GenPharm International Inc. on Monday said it has produced thefirst transgenic dairy calf by introducing a gene for the milk-specific production of human lactoferrin (hLF).
GenPharm will begin breeding the 9-month-old bull calf inOctober or November to produce transgenic offspring that willproduce large quantities of hLF in cow milk, said Dr. JonathanMacQuitty, president and chief executive officer of theMountain View, Calif., company.
GenPharm will harvest the hLF from the milk and sell it as aningredient to manufacturers of orally consumed products, suchas infant formula and formulations intended to prevent orreduce bacterial infections in patients whose immune systemhas been weakened by chemotherapy or diseases such as AIDS.
The company's primary interest is to develop these hLFformulations, but it will develop other proteins that aredifficult to produce using other recombinant techniques,MacQuitty said, including small volume proteins that arepresent in blood plasma, such as blood factors, and largervolume products such as human serum albumin.
GenPharm's third priority is developing proteins that canimprove livestock's resistance to diseases (lactoferrin has arole in controlling certain cattle diseases such as mastitis) oralter the quality of milk by, for example, reducing lactose,changing fatty acid distribution or improving the compositionof milk for cheese producers.
The transgenic bull was produced at GenPharm's dairy in theNetherlands with assistance from the Dutch Ministry ofAgriculture. GenPharm is considering locating a dairy withtransgenic animals in the United States.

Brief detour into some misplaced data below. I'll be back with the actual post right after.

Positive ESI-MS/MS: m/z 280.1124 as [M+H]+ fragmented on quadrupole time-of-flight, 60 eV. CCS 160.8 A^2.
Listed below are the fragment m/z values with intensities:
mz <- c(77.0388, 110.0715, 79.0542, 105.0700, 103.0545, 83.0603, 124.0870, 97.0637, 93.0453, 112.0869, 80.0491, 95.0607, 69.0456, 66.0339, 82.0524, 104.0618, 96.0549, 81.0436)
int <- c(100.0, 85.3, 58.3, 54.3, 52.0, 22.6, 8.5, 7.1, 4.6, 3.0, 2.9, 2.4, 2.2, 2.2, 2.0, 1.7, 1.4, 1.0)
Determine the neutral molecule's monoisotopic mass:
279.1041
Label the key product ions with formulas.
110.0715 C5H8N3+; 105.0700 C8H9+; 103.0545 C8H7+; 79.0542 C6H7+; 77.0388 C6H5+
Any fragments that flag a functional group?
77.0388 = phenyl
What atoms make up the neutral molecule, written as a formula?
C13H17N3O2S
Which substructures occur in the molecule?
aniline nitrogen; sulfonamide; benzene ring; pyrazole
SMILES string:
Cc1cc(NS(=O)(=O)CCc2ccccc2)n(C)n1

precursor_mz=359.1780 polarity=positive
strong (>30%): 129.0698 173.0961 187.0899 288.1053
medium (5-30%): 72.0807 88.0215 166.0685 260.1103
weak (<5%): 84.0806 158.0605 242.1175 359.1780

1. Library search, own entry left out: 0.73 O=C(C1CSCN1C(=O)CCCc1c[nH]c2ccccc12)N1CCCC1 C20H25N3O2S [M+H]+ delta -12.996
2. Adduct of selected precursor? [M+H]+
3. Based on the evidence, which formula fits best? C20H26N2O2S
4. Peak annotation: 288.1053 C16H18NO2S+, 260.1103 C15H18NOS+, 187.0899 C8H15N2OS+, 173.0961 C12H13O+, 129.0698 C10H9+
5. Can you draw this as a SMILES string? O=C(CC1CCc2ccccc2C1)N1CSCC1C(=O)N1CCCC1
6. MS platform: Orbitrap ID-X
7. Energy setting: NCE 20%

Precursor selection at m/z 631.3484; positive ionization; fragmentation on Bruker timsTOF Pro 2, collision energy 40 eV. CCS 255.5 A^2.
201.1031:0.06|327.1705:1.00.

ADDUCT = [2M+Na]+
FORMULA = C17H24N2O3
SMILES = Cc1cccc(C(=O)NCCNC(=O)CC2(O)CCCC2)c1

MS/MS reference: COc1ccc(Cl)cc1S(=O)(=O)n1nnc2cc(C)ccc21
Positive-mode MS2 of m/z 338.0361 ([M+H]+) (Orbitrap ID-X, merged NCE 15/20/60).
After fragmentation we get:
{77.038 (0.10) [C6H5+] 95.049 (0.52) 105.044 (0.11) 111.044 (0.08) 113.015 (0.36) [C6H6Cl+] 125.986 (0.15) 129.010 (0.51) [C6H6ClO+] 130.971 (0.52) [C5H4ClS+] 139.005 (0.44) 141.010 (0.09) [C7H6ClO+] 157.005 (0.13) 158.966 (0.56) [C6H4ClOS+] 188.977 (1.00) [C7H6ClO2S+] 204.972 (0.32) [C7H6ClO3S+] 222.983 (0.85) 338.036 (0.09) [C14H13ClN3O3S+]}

GenPharm plans to have a "small herd" of transgenic cows thatwill produce a sufficient quantity of hLF to begin clinicaltrials by 1993, MacQuitty said. The Food and DrugAdministration will base its approval on a demonstration ofthe safety of hLF and any accompanying impurities, he said.
Cattle are by far the most prolific producers of milk protein,which brings down the per-unit cost. But they are one of themore difficult mammalian species to work with and"lactoferrin is a complicated protein," said Dr. Darold McCalla,president of Granada BioSciences Inc., which is developinggenetically engineered beef cattle. "It's difficult to deal with,so it looks to me that this is a nice piece of work," he said.
Other companies are working with the milk systems of otherlivestock such as sheep, goats and pigs.
-- Kris Herbst BioWorld Washington Bureau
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